The recent move of the European Central Bank may favorably stir the European economy, but not that of the U.S. The move created by ECB will hopefully awaken the long-time hibernating economy in Europe and deliver more promising results.
For American investors in Europe though, the benefit can be felt when the Continent’s demand for their goods increases as the economy picks up. However, their competitiveness is compromised when their goods become expensive as the euro drops against the dollar.
The euro dropped on Thursday by about two percent against USD, landing $1.14. Analysts expect it will continue to fall.
According to Chief Economist Ian Shepherdson at Pantheon Macroeconomics, when the U.S. dollar is stronger than the euro, most benefited will be the American tourists who are set to visit Europe during spring and summer. As the USD gets more power, spending in Eurozone, or the 19 European countries with euro as the official currency, will be cheaper, such as in hotels and restaurants.
The European Central Bank surprisingly unveiled on Thursday an aggressive stimulus plan which looked like its best and last hope to hold the region for another lost economic decade with its high unemployment, political strains and stagnant growth. ECB’s program goes beyond analysts’ expectations and drew favorable market initial reaction.
Global stocks soared and borrowing costs, especially in Europe, fell. Euro’s value which has already been dropping, dropped another two percent against USD, its lowest since 2003. The European Central Bank’s goal is to increase inflation in the Eurozone and help its exporters become more competitive.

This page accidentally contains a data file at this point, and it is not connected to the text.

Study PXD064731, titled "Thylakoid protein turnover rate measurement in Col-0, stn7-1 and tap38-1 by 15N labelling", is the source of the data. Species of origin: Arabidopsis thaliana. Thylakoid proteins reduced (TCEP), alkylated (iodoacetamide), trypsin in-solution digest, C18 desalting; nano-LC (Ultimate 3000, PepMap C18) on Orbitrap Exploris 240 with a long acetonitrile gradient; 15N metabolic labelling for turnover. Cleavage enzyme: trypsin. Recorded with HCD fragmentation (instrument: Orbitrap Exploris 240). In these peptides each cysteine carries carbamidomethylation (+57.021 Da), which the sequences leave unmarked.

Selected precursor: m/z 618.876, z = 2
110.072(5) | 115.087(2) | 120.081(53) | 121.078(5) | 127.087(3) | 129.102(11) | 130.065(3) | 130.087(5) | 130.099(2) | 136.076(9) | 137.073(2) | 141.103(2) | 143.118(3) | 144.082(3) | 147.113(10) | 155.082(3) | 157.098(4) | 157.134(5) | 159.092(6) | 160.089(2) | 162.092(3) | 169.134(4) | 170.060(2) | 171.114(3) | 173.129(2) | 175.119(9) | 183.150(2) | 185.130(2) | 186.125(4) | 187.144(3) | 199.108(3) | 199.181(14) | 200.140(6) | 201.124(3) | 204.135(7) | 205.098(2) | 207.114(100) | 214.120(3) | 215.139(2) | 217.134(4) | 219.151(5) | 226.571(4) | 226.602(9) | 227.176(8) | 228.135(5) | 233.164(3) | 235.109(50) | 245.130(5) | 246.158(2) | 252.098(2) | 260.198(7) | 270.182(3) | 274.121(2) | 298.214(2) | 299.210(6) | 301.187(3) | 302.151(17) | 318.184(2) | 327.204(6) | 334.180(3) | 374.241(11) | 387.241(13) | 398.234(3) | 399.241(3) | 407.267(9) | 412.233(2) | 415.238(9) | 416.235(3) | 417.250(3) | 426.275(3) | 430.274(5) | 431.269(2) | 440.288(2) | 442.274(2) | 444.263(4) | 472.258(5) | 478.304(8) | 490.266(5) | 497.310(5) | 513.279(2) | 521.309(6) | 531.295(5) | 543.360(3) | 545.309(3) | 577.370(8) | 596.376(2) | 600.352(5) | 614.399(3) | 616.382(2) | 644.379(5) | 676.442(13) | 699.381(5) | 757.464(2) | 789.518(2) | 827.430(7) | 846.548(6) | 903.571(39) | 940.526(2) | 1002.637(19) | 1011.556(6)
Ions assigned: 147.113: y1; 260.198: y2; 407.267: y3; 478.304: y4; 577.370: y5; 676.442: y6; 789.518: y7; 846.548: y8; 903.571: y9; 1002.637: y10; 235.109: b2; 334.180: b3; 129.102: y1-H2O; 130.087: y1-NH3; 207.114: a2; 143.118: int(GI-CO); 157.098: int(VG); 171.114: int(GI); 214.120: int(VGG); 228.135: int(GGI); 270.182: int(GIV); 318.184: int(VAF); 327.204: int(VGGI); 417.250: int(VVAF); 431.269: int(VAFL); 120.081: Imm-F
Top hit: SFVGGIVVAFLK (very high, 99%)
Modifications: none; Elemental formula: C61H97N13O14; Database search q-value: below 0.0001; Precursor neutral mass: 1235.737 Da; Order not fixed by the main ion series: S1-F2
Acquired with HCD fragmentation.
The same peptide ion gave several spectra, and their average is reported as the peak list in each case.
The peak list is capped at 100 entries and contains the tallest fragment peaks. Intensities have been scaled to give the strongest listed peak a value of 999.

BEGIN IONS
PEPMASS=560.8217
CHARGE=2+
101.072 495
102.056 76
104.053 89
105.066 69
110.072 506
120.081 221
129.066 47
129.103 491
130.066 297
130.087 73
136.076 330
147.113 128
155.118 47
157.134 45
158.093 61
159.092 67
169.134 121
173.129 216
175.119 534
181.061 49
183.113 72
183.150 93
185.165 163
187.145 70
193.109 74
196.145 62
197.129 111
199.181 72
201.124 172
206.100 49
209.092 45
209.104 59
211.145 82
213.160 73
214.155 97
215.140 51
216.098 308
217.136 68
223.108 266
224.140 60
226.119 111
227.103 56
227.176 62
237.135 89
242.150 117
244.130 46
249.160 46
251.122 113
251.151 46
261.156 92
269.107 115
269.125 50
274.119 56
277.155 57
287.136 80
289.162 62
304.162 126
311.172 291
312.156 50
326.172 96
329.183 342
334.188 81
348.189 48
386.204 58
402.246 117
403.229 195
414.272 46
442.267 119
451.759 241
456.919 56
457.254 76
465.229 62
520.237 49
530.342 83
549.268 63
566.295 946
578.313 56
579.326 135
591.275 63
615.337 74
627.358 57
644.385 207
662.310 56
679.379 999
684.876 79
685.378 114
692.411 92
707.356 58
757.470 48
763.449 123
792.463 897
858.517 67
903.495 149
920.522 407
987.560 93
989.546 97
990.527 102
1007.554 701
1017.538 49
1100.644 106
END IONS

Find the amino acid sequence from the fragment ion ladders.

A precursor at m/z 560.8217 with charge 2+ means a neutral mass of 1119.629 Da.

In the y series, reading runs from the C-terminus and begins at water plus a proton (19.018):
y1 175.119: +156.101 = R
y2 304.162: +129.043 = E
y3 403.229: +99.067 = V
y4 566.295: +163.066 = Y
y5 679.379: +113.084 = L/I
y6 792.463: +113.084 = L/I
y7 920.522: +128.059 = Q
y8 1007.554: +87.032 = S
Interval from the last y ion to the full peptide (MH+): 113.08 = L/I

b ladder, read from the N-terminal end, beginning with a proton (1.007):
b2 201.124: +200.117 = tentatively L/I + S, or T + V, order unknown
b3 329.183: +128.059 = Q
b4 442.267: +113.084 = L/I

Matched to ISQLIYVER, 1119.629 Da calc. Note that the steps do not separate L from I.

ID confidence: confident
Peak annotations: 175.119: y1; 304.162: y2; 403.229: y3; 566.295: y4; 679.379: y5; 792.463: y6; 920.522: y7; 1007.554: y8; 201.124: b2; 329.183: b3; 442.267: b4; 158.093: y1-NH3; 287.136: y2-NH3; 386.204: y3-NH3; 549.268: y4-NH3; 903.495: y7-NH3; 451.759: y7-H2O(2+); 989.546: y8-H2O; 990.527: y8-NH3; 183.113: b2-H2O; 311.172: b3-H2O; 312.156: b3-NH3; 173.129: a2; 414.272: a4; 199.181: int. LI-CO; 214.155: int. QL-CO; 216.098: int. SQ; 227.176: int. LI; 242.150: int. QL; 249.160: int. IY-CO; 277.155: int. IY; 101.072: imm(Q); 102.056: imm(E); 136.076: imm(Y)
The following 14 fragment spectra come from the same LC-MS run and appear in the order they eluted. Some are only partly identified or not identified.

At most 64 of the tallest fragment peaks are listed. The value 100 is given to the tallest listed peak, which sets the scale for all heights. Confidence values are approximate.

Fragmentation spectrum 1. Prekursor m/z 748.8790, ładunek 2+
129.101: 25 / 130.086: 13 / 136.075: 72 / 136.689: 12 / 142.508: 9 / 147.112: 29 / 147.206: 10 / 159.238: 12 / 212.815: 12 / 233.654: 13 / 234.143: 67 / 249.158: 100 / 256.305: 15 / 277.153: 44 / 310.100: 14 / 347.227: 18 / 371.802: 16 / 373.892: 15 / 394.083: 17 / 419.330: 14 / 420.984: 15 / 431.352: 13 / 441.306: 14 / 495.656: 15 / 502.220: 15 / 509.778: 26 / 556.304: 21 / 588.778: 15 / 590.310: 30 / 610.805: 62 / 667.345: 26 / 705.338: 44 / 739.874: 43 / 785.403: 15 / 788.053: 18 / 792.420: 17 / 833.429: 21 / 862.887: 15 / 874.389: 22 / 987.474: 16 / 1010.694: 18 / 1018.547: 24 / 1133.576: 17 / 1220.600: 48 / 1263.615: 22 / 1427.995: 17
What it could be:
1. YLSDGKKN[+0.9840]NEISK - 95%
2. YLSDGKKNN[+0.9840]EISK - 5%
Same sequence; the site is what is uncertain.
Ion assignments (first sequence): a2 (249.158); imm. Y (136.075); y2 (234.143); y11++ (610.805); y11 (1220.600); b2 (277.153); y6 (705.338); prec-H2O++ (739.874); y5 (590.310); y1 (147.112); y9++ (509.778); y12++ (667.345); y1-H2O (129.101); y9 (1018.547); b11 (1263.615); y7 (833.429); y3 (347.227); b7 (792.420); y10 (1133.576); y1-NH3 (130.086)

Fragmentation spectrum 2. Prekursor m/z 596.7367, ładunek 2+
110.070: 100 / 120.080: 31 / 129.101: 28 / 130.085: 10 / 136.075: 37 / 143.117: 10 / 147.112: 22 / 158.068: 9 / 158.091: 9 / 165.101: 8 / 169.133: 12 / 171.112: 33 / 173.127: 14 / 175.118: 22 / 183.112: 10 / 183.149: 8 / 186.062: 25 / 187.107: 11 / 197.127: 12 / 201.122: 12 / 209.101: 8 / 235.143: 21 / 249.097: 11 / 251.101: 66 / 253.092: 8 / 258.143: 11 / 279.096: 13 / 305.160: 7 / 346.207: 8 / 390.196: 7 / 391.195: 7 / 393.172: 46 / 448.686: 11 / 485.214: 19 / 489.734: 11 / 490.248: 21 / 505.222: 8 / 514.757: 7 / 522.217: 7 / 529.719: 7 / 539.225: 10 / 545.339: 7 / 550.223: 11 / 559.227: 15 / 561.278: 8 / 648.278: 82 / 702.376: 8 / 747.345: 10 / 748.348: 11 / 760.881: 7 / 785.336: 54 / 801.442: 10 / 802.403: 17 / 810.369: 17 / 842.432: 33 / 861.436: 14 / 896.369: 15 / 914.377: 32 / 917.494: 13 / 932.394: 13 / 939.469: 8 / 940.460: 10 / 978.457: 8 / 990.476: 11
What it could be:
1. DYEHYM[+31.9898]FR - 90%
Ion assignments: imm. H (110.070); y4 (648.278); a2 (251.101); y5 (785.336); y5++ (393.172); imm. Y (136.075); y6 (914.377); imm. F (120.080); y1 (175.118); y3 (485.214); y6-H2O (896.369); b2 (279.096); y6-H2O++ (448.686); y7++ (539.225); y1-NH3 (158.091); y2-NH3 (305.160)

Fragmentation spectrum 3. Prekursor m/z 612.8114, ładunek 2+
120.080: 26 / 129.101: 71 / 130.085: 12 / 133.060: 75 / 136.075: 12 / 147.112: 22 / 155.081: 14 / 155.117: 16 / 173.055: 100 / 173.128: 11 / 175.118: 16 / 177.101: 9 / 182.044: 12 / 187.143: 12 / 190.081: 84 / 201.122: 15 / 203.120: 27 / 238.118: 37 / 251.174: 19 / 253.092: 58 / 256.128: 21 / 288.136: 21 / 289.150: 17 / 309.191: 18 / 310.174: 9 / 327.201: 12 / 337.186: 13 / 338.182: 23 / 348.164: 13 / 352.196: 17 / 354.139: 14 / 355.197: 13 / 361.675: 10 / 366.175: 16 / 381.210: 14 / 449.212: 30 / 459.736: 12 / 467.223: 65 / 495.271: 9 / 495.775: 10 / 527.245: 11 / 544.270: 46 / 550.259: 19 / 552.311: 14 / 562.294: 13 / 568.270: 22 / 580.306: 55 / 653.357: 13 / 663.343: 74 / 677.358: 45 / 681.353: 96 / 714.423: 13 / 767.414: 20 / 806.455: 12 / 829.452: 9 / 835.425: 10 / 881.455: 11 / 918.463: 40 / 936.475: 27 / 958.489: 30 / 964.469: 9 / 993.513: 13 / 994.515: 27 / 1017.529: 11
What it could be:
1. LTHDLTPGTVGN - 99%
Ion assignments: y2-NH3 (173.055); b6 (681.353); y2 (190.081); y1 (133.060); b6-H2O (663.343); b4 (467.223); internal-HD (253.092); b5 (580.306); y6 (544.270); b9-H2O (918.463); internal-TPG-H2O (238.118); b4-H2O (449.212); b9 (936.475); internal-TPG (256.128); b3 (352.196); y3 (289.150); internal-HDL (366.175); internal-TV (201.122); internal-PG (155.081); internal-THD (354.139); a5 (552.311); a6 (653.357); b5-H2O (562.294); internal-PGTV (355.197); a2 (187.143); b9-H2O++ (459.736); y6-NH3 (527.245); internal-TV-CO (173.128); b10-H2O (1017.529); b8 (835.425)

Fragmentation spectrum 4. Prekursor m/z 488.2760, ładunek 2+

The European Central Bank may stir the economy in Europe, but other than American investors and tourists, it will not move that of the U.S., economists said. It is because exports in the U.S. account only a small share in the American gross domestic product. The major contributors of the U.S. economic output are domestic consumer spending, investment and business as well as federal and local government expenditures.
In 2013 for instance, out of the $3.2 trillion of the total global American exports, only 13.4 percent contributed to GDP. According to the data from the Commerce Department, less than a quarter of that $3.2 trillion went to Eurozone.
The 2008 global financial crisis had countries continuously wrestling with economic weakness by turning into a single tool to fix their respective economy – their central bank’s power to create money and buy bonds to be able to push it into the financial system. The program, which is called quantitative easing, can lower interest rates and strengthen their markets to encourage business investment as well as spending.
The U.S., Britain and Japan have been on that path, while the European Union, which still deals with the limitations from the complex politics of one central bank policy for 19 countries, has its own program. ECB President Mario Draghi said, the bank will buy per month, securities worth 60 billion euros, both private sector assets and government bonds. Draghi pledged they will conduct purchases until they see a sustained adjustment in inflation, so they become consistent in a yearly inflation rate of below two percent.
The European Central Bank may favorably stir its Continent’s economy, but not that of the U.S. However, in the recent World Economic Forum in Davos, Switzerland, a panel commented that a livelier European economy, paired with long-term low oil prices could help rise global economy. Also speaking at WEF, Executive Board Member Benoit Coeure of ECB urged governments to reform the economy as ECB alone cannot create lasting growth. He said the European Central Bank has done its part on Thursday and others have to do theirs.
By Judith Aparri
Photo courtesy of Frank Friedrichs – Flickr License